The Transparent Tribe hacking group is back with a new malware arsenal and victim list including India's government and military.
Active since at least 2013, the advanced persistent threat (APT) group operates in at least 30 countries. However, the APT tends to focus on India and Afghanistan – with the exception being attacks recorded against human rights activists in Pakistan.
Transparent Tribe, suspected of being of Pakistani origin, is also tracked by cybersecurity researchers using the labels PROJECTM, APT36, and Mythic Leopard.
In 2020, Kaspersky found that the APT was the architect of ongoing cyberattacks against government and military personnel. Malware including Trojans, backdoors, and a propagation tool called USBWorm that quietly copied malicious code to removable drives were used at the time.
Cisco Talos has provided an update on Transparent Tribe activities. On Tuesday, cybersecurity researchers Asheer Malhotra, Justin Thattil, and Kendall McKay said in a blog post that a campaign, ongoing since at least June 2021, has chosen the Indian government and military bodies as targets.
Transparent Tribe uses phishing to deliver maldocs and malicious web domains to push its malware, which is primarily Windows-based. The fake websites used to deliver payloads mimic government and defense organizations and will serve visitors downloader executables, packaged up to appear to be friendly software, .PDFs, or image files.
While past themes have included topics such as COVID-19, the APT moves with the times and adapts to different trends. The latest samples, deployed in 2022, include a fake version of Kavach, a multi-factor authentication (MFA) application.
Talos says that the legitimate Kavach app is "widely used" by India's military for accessing government resources. If a target executes the fake .NET executable, upon installation, a legitimate version of the app is installed -- alongside a malware dropper.
The second version of this infection vector might raise suspicion, though, as the full MSI installer for Kavach is pulled -- as a 141MB package.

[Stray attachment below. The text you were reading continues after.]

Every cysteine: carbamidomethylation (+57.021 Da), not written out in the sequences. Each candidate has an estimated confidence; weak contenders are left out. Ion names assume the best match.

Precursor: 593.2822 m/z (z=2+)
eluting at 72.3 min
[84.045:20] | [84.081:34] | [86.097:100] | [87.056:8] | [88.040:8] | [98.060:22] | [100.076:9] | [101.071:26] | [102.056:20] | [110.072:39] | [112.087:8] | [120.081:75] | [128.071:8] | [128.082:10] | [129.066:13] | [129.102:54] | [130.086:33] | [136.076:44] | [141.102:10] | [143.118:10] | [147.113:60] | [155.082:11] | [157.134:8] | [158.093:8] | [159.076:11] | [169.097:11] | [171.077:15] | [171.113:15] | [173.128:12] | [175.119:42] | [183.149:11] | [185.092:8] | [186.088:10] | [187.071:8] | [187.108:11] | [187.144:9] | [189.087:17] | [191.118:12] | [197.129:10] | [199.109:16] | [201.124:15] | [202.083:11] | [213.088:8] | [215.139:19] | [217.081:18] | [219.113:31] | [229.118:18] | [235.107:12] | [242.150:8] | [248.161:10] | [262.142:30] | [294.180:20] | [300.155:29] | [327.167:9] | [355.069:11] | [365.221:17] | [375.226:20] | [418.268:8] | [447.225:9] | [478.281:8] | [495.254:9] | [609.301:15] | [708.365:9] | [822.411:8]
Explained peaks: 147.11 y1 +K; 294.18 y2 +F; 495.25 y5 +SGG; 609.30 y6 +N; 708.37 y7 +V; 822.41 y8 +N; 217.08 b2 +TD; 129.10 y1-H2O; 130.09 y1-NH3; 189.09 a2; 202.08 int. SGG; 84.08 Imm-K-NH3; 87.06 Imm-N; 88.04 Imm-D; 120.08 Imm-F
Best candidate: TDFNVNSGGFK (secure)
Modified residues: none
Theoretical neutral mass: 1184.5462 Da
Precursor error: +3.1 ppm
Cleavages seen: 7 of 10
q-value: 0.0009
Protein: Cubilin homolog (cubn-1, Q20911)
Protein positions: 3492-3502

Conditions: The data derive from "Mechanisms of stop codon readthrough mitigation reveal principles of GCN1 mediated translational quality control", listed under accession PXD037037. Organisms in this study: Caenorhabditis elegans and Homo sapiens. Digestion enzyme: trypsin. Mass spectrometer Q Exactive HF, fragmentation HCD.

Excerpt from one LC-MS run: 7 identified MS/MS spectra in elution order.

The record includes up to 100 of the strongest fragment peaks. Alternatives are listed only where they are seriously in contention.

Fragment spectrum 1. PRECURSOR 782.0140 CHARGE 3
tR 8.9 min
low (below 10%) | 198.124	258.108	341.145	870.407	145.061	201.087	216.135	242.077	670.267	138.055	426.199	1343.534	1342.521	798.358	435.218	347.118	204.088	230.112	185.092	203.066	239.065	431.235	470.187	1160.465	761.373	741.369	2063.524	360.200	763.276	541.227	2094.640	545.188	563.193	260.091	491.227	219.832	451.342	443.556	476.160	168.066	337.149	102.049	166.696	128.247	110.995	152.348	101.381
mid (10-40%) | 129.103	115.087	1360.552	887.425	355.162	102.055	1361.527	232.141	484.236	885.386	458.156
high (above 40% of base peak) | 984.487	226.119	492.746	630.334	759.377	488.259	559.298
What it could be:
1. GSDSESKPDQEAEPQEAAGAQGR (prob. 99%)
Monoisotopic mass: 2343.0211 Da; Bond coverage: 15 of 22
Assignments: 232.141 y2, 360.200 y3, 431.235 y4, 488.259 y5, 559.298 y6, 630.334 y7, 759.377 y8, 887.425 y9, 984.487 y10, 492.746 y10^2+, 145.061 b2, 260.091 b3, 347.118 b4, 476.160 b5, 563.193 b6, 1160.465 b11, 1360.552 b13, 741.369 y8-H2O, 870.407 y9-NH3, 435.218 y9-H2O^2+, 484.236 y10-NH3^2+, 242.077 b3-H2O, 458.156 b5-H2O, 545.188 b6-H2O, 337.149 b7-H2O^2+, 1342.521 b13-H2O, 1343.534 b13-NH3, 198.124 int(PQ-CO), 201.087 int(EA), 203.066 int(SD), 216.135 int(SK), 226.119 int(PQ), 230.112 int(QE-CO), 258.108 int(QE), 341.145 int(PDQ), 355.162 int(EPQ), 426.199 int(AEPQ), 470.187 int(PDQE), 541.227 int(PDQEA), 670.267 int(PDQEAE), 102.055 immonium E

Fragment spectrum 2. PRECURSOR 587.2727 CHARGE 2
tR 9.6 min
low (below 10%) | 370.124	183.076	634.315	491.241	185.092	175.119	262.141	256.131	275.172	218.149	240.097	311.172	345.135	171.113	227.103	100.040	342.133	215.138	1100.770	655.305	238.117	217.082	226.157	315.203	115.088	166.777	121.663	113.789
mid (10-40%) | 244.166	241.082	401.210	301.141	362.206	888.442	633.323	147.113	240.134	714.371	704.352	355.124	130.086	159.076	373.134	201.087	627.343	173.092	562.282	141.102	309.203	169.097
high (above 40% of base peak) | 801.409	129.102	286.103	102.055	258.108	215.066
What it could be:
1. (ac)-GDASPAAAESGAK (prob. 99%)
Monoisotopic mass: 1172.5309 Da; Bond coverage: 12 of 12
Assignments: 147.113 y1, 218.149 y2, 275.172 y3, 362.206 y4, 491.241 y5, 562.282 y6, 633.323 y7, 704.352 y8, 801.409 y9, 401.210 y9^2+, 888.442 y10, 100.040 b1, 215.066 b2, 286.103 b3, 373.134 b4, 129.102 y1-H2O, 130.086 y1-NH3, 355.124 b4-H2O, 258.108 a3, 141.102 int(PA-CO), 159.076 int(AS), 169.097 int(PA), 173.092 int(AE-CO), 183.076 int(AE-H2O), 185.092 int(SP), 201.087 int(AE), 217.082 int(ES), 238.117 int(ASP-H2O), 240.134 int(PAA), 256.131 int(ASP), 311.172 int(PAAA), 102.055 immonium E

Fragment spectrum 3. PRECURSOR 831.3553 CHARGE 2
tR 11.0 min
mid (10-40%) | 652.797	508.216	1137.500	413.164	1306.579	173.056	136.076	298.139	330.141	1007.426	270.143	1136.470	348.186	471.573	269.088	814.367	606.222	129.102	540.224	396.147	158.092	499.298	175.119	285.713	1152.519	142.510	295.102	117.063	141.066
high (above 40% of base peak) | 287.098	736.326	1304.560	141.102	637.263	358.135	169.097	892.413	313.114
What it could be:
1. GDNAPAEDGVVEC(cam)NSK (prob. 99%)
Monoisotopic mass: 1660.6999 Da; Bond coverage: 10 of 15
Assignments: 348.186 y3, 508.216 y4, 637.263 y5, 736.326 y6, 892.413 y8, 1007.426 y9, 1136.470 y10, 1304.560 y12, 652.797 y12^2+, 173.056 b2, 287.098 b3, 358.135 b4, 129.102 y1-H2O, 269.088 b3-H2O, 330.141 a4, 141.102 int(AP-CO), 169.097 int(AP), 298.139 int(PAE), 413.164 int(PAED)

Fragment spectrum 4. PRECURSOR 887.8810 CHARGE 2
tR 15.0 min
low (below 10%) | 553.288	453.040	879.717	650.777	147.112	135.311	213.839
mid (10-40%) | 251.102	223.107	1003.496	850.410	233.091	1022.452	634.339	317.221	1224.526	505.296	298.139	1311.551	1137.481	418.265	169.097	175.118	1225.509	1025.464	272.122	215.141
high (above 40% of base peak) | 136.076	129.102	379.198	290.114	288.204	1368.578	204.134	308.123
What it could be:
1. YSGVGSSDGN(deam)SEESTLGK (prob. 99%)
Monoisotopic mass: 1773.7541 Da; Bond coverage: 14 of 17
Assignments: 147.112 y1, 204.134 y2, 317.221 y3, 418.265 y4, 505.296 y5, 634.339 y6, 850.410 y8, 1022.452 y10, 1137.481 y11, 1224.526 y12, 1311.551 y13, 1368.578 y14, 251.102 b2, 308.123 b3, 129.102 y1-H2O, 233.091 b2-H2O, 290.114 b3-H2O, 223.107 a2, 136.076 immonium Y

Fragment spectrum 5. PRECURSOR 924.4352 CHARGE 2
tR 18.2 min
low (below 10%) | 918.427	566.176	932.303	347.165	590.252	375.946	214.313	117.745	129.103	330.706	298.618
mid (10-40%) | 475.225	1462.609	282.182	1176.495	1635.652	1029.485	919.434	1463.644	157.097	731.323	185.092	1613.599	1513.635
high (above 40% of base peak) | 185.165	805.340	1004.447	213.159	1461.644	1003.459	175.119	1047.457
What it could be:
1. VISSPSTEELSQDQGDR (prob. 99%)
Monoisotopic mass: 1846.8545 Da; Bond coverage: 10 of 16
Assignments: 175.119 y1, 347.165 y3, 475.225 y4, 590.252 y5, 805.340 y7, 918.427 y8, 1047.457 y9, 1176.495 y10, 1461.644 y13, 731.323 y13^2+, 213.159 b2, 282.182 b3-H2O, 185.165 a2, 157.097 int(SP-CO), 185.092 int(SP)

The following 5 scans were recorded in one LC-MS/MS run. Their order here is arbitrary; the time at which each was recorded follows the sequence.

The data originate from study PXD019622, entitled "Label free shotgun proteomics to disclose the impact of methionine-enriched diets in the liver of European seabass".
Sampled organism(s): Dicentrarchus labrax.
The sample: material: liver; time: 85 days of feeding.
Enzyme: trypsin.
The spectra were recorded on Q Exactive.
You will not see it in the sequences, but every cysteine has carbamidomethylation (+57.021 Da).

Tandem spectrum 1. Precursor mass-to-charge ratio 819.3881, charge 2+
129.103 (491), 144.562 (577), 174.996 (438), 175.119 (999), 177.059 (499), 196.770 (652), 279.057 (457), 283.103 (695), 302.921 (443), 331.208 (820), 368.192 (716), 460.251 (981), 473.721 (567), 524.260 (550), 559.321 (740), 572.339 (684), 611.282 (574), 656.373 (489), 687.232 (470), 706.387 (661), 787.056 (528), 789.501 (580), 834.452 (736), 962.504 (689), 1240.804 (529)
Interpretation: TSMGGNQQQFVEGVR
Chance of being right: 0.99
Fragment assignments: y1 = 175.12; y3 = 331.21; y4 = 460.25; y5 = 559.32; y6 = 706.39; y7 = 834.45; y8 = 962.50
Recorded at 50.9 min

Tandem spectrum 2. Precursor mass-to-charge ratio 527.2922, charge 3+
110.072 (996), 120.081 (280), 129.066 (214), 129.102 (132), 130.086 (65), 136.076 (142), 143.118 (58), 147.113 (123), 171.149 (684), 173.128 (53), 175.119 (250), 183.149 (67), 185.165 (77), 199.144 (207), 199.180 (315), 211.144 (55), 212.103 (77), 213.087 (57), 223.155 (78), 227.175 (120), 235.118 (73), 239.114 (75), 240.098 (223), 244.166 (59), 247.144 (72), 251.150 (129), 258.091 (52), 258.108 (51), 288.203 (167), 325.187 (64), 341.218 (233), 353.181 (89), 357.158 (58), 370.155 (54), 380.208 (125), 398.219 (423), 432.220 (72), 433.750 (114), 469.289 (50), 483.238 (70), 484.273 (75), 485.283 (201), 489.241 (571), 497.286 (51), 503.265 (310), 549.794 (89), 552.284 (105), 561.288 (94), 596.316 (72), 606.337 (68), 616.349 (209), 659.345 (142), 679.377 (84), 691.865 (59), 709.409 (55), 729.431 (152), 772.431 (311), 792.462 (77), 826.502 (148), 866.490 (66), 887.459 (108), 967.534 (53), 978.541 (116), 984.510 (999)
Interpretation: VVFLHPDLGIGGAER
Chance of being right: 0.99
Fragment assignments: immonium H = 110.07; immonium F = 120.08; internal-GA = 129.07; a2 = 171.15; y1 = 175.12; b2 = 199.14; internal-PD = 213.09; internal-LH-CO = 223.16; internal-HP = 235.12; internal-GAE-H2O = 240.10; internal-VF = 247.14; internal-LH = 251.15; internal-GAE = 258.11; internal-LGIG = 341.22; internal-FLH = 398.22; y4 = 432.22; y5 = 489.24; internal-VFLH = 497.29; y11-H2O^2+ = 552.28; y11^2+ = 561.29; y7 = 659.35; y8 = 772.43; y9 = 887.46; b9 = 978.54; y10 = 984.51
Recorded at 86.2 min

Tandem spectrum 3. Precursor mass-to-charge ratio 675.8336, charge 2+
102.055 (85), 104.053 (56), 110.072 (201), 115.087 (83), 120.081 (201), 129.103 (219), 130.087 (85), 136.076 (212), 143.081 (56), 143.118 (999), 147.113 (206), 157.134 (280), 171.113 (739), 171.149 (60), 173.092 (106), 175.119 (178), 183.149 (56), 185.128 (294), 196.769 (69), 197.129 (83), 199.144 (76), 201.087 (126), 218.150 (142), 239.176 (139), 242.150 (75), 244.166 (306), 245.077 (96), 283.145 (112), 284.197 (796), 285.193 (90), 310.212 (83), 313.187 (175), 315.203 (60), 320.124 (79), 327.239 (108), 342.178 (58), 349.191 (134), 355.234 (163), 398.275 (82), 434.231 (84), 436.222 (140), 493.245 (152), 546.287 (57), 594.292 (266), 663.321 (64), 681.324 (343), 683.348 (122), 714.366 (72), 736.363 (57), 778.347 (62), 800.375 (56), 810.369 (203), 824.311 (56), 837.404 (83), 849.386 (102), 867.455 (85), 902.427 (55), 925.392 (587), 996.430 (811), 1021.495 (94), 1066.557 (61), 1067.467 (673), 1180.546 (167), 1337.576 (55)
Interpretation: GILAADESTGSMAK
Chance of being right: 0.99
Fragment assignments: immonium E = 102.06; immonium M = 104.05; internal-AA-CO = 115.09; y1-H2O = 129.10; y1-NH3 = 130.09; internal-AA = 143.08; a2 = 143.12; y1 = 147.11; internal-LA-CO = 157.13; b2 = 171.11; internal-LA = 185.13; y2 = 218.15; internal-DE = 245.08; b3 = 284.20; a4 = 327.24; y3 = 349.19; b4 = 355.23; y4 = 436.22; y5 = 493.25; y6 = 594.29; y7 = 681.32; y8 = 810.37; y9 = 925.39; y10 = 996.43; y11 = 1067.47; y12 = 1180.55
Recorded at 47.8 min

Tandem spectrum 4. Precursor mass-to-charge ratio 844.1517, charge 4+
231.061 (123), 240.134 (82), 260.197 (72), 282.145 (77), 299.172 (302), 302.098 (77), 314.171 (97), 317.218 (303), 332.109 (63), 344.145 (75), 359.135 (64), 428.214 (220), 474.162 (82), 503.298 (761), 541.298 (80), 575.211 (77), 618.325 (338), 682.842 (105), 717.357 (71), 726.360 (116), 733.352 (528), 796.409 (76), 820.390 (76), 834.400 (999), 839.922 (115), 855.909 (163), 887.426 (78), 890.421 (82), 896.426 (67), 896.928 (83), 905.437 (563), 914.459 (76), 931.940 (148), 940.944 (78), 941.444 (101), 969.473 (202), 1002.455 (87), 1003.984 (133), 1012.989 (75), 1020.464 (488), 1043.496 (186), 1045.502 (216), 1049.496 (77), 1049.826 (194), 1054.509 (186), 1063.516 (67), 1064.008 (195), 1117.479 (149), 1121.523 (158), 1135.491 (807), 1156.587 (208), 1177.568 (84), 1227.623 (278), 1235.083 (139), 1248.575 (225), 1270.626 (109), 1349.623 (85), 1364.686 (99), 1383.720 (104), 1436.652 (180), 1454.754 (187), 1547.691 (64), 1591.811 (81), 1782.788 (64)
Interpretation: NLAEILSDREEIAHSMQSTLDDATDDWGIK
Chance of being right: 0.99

Malicious payloads, including the Remote Access Trojan (RAT) CrimsonRAT are downloaded and executed.
Since 2020, the .NET RAT is considered the APT's "malware of choice" and is capable of extensive data theft and surveillance. However, Talos notes that Transparent Tribe continues to "incorporate new bespoke malware, indicating the actors are actively diversifying their portfolio to compromise even more victims."
Among the group's current toolset are the long-standing ObliqueRAT malware, a new Python-based stager for deploying NET-based spyware and other Trojans, and a new .NET implant for executing arbitrary code.
The new additions are "quickly deployable" malicious tools and RATs, Talos says. When the smaller payloads are used, the threat actors appear to accept their more limited capabilities as a trade-off compared to CrimsonRAT and ObliqueRAT.
In addition, Transparent Tribe has not ignored mobile technologies in its quest for fresh victims. One tool, CapraRAT, is in constant development and has one goal: the theft of data from handsets.
"This campaign furthers this targeting and their central goal of establishing long-term access for espionage," the researchers say. "The use of multiple types of delivery vehicles and file formats indicates that the group is aggressively trying to infect their targets with their implants such as CrimsonRAT. Although not very sophisticated, this is an extremely motivated and persistent adversary that constantly evolves tactics to infect their targets."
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